Tag Archives: Royal Mint

Currency, Collectables and a Coin Too Far…

First trip of the day was running Julia up to Worksop for a First Aid course.

It was a lovely morning, with sunlight streaming through trees in Sherwood Forest and illuminating the mist with rays of golden light. By the time I could find a parking space to take photographs the trees were too thick to admit light. By the time we found a better spot the mist had gone.

Just one more missed opportunity…

I misjudged the timing and was ten minutes late for work. I hate being late, though I’d warned them in advance as a precaution.

It was currency today.

I now know the difference between Latvian Lats and Lithuanian Litas. As they have both been superseded by the Euro, this knowledge is of limited use.

I also sorted the shekels and thought of alliterative ways of making sense of the rest of the accumulated foreign currency. I divvied up the Dirhams, divided the Dinar, ranked the Rand, realigned the rupees (Mauritian) and zoned the Zlotys. The Peruvian Sols were a step too far.

Having exhausted the entertainment possibilities of foreign currency I spent a while sorting Royal Mint coin sets by denomination and the size of the presentation pack.

It was a close run thing whether my will to live, or my supply of soul-destroying jobs would last longer.

Just one more coin could have tipped the balance.

The will to live and the supply of jobs were running neck and neck when the working day ended, and it was time to pick Julia up for an evening of Shepherd’s Pie and complaining about our days.

There was a hint of humour in the day when two customers managed to get lost entering the shop. They came through the first door then, instead of coming through the door with the bright, expensive sign, they turned into the Indian Takeaway.

You have to wonder how they managed to find us in the first place.


Do you think this sign is big enough?


So Much Stuff, So Little Time

The Royal Mint has just released a series of 10 pence coins featuring the 26 letters of the alphabet, each one representing a feature of Britishness.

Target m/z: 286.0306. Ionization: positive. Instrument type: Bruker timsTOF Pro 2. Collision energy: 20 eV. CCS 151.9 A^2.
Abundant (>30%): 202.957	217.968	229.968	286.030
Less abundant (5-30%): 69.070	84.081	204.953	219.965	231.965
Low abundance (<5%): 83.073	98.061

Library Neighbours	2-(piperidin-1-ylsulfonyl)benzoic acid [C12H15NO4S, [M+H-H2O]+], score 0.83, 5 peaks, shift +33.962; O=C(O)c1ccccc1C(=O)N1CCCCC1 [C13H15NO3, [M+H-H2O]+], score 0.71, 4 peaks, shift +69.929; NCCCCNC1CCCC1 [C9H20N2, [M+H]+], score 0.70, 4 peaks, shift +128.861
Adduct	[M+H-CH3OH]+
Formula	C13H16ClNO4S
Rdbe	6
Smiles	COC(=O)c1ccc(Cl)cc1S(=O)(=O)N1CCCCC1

Like so many modern coins, they could well have been designed in an afternoon by a group of kids. They don’t show a great flair for design, and some of them show a somewhat hazy grasp of Britishness. Given half an hour I’m sure I could come up with a better set.

We haven’t had any phone calls about them yet, but they aren’t released until next Monday so there is still time. It seems that they will be making 100,000 of each design, which is quite low in mintage terms. However, if you read another article, they are doing a million of each and will make more in years to come.  Another paper is already reporting on rarity and values. Looks like the misinformation has already started…

When not applying my waning brain power to balancing on ice and learning about 10 pence coins I’ve been looking up details of snow clearance and winter preparations in other countries.

I now know the snowiest city in the world, and it’s not where I thought it would be. I was thinking Canada/Russia/USA. It’s actually Aomori City in Japan with 312 inches a year. That’s taller than four tall men. Even the 10th city on the list – Buffalo, NY, has 95 inches of snow a year. Some years in Nottingham we don’t have much more than a couple of hard frosts. Even this year I doubt we’ve had more than 6 inches in total, and this has been a Very Snowy Year.

I also know there’s a shortage of snowplough drivers in Maine, that they have special facilities to store winter tyres in Sweden and that last November Chicago deployed 210 snowploughs to clear a light fall of snow. There are only 450 snowploughs in the whole of the UK.

And finally, I know that although we always complain about winter disruption, we would complain even louder if we had to pay for winter tyres and extra snowploughs.